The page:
Spatial Interventions

Community Vacancy Project emerges in Atlanta neighborhoods

Walking my neighborhood streets of Atlanta, a new project has emerged in the community. These street signs and chalk drawings in the Kirkwood downtown area are part of a project called Community Vacancy.

It employs a number of different mediums to draw attention to spaces like street signs designed to subtly blend in with other street signs in the neighborhood, chalk drawings which address spaces like parking lots, sidewalks, and other paved areas, and blackboards which act as leave behinds placed in boarded up windows of abandoned buildings. All of these implementations are temporary and are not meant to permanently change or damage these spaces.

The intention is to build curiosity among passerby-ers and provoke interest of the areas, possibly even spark innovation for transforming these vacant places in the community. Below are some photos.

The website reads,

“We believe that repurposing or reinventing vacant places between ownership by means of design should increase community engagement and connect people and place while discouraging issues like crime, pollution, etc. that result from under-populated, forgotten and abandoned places.”


Candy Chang inspires urban development by enabling community

Candy Chang is an installation artist, urban planner, and designer whose mission is to make cities more comfortable for people. She is also a co-founder of Civic Center, a New Orleans based – civic design studio that strives to build helpful communities in New Orleans. Much of her current work is inspired from community insight of abandoned or lost buildings in the city. How could the spaces be improved for the people that live, work, and play here now?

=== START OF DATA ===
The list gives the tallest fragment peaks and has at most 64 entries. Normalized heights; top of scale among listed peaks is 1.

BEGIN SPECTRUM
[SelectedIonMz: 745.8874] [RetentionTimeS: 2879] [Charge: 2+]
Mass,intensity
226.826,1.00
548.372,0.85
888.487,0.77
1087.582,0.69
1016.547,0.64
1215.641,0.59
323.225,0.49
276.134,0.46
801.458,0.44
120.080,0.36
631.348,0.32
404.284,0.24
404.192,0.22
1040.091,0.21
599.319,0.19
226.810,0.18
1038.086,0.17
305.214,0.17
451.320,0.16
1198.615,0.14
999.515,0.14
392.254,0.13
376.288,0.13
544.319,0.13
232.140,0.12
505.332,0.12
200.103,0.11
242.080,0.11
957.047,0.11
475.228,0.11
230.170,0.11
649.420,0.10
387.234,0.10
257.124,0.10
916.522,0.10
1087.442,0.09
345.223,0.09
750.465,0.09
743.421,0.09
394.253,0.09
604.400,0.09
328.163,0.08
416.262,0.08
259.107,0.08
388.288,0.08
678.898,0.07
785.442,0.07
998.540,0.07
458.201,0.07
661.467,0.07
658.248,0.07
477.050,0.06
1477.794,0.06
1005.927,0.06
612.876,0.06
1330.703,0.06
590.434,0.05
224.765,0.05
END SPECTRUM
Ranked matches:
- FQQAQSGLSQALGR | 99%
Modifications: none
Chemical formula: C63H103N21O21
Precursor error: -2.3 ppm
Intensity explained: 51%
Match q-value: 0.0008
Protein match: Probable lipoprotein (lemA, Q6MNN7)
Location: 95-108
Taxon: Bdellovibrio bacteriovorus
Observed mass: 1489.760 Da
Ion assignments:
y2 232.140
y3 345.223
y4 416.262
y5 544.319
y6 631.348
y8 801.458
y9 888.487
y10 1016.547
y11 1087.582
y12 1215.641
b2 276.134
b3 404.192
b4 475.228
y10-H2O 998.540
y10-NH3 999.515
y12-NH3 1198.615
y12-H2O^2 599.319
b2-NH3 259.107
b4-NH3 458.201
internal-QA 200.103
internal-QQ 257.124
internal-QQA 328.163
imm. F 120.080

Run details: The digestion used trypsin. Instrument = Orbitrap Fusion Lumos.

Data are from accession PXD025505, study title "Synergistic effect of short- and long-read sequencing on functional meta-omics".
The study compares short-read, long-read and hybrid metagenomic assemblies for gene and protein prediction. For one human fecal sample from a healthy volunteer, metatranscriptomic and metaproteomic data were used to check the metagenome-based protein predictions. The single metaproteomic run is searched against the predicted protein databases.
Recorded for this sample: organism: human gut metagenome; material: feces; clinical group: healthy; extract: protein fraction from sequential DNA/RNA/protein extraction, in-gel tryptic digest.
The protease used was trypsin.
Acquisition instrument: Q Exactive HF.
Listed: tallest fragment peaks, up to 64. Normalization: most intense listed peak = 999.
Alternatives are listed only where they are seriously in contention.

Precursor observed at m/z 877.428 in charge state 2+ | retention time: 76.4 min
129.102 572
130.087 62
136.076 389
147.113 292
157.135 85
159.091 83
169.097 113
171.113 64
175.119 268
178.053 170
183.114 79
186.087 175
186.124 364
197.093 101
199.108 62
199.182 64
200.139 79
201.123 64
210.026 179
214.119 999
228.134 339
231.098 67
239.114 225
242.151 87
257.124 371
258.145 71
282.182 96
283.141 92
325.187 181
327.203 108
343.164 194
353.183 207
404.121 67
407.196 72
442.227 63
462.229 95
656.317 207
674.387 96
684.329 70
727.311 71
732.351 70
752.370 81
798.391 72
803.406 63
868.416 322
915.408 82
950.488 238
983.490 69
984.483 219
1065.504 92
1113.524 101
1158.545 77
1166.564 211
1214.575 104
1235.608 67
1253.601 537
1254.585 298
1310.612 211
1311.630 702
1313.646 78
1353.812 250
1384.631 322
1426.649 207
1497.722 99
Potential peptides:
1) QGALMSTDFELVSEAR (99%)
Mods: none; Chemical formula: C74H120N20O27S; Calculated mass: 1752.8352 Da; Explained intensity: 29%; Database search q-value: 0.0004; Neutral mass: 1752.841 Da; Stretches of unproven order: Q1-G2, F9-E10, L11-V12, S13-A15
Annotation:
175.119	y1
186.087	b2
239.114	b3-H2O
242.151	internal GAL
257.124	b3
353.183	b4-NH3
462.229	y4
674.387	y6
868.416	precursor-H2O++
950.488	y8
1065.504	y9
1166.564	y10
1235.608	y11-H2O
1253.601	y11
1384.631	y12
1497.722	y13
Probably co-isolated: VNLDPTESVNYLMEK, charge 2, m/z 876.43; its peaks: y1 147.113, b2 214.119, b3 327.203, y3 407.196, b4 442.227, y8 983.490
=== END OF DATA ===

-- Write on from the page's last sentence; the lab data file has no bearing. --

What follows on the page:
What I have found interesting about Chang ‘s work is that she enables the community of New Orleans to voice their desires about urban planning in their city. How does she do it? That is a very good question. Many of her projects open up communication and create a public dialogue between designers and the community. Chang often poses what is seemingly research techniques as installation art itself in public spaces. Let’s look at some examples of her work.

How might a similar process for enabling community and providing a more comfortable city function in a city like Atlanta? It seems plausible that using a similar approach and technique as Chang but changing the city (to Atlanta) and changing the people (who live near the abandoned space) would in fact, vary the results of new design and urban planning drastically.

Spatial Interventions

Creative Loafing and The High Museum collaborate with artists to create custom designed newspaper boxes

The new exhibit at the High Museum features  oil paintings, photography, drawings, jewelry and video work of Salvidor Dali. If you haven’t gone to see the exhibit, you have got to do it soon. It’s fantastic!

Some of what struck me at the exhibit was the enormous amount of religious iconography he featured in much of his oil paintings after the time of his famous surrealist paintings. However, he continues to use art detailing like dramatic foreshortening, heavy shadow and exaggerated perspective and scale. Some of my favorite attributes of Dali’s work is his wonderful attention to detail and his unique juxtaposition of objects like floating animals, bugs, landscapes, etc.

Creative Loafing (in cahoots with High Museum) commissioned me and 5 other artists to paint newspaper boxes that were Dali inspired. About a month ago, CL worked with other artist to do something similar. You can see some examples of work here! It’s all very cool – These boxes did not have any restrictions on design however. We worked individually on the project for about 2 weeks and turned them in this past week. The boxes will be featured in their September Issue and will be placed at hot spots in Atlanta around town.

Creative Loafing has planned an exhibition for the artists this Thursday, September 2 at The Sound Table on Edgewood Ave. The six custom newspaper boxes will be on display. Doors open at 5pm with Violet Hour specialty drink prices till 7pm. $3 Miller High Life bottles all night, every night. DJ Mafioso will be spinning Latin beats until they make him stop!

Come support the arts!